The Makings of a Modern Cinematic Renaissance: The Mexican Cinema Series (4/7)

The turn of the century new wave of Mexican cinema – the Buena Onda – followed in the footsteps of past heralded eras for the nation’s film industry.

From the mid-’30s to the mid-’60s Mexico would enter its golden age of cinema. Yet during the 1960s, filmmakers who’d proven central during this period, the likes of Luis Bunuel, began working outside of the country. Those who remained were often forced to portray unrealistic representations of Mexico in their works. Mora (2005, p. 105) noted that ‘producers of nonexistent social vision in combination with nervously conservative officials were to render the film industry almost totally unreflective of the problems and tensions of Mexican society.’ With films that failed to represent a realistic Mexican society, audience interest would eventually drop and film production in Mexico would almost half between 1958 and 1963 (Mora, 2005, p. 107). With important past cultural figures now marginalised, the industry became almost unsustainable. But events in 1968 would act as a catalyst for a new wave and underline the importance of cinema as part of the nation’s cultural identity.

(For part one of the Mexican Cinema Series, click here.)

1968 student protests:

In 1968 a student-led revolt against the then President Gustavo Diaz Ordaz’s government ended with the mass murder of the student protestors. The protests arose, in part, from the civilian’s anger over the government’s censorship of culture and backwards dealings with money, overly strict censorship of films meaning that the true nature of Mexican identity wasn’t being reflected:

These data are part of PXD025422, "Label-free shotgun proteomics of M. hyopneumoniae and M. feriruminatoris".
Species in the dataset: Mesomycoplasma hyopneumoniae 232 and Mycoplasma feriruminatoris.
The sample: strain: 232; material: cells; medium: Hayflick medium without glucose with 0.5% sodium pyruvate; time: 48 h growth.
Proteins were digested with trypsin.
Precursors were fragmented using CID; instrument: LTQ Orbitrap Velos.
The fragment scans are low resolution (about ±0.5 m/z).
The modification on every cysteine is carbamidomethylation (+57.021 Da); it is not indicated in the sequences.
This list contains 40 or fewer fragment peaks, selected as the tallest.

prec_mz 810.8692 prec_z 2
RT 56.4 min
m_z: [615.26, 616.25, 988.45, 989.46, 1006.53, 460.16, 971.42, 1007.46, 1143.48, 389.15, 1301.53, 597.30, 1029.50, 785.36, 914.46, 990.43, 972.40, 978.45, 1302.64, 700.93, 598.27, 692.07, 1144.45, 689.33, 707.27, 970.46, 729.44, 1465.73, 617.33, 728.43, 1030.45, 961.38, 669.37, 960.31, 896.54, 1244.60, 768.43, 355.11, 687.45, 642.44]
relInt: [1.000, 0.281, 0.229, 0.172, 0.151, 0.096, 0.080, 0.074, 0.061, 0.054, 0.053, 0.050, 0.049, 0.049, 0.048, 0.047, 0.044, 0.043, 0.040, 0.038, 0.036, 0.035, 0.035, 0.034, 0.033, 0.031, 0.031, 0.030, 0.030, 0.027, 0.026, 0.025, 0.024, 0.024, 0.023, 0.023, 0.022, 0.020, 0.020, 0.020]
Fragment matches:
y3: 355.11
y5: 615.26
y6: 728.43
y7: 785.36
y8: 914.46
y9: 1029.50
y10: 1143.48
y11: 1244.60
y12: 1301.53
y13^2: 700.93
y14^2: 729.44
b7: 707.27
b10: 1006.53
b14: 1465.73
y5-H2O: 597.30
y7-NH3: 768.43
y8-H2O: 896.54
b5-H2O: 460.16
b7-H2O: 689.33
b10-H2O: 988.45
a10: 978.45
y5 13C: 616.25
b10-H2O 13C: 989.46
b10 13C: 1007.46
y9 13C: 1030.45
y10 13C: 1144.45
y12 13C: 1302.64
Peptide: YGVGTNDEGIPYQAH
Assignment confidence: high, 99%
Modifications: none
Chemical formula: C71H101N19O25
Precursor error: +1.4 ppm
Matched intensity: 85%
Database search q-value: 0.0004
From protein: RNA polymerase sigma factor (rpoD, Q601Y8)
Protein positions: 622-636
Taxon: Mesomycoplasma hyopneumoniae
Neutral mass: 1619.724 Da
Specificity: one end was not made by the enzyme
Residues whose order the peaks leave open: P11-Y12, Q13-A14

“There was…growing middle-class irritation over the way the administration of President Gustavo Diaz Ordaz censored movies…persecuted independent intellectuals, and summarily jailed outspoken opponents. In the eyes of many Mexicans, the system had become both economically and politically repressive.”


(Mora 2005, pp. 116-117)
1968 student protests.

The day following the protest, for the first time ever the Olympics were scheduled to be taking place in Mexico. The government saw the Olympics event as an opportunity to improve the Western world’s perception of Mexico and show that it wasn’t a ‘backwards’ country (Mora, 2005, p.116). To ensure that this opportunity wouldn’t be lost the government set about eliminating any potential threat to the nation’s image and hundreds of students were killed by their government’s army.

The presidency of Luis Echeverria Alvarez, 1970-1976:

When Echeverria took presidency two years later in 1970, he aimed to resurrect culture in the nation, specifically targeting a dying film industry by giving young filmmakers the freedom of speech needed to make films that struck a chord with Mexican audiences, notably Canoa (1975), which dealt with the events of 1968.

Under the guidance of the president Luis Echeverria Alvarez, the early 1970s saw a prosperous period for the nation’s cinema. Enthused by the industry’s successes, Echeverria set about making it a key way of promoting Mexico throughout the world. According to Wood (2005, p. 8) ‘Echeverria established a relaxed and liberating film-making environment where the emphasis was not on turning out a quick buck by churning out production after production but rather on quality, diversity and freedom of speech.’

Yet, this isn’t where the state’s involvement in the film industry in Mexico ended. Mexico City’s second film school the CCC was opened and funded by the government, meanwhile, film studio facilities were expanded upon considerably. In 1976, forty-two films were produced, and of them, thirty-seven were state-funded. And though the number of productions per year would drop under Echeverria’s government, the quality of the films rose and as a result, they were gaining more international critical acclaim, even if some commentators have since labelled the films of this era as being ‘communist slant’. (Mora, 2005, p. 123).

Portillo’s reign and the end of the new wave:

By the by the end of Echeverria’s reign, there were no co-productions between the government and private producers so it became more difficult for the private producer to get funding and the number of films being made decreased. Wood explained what happened in the film industry after Echeverria’s reign: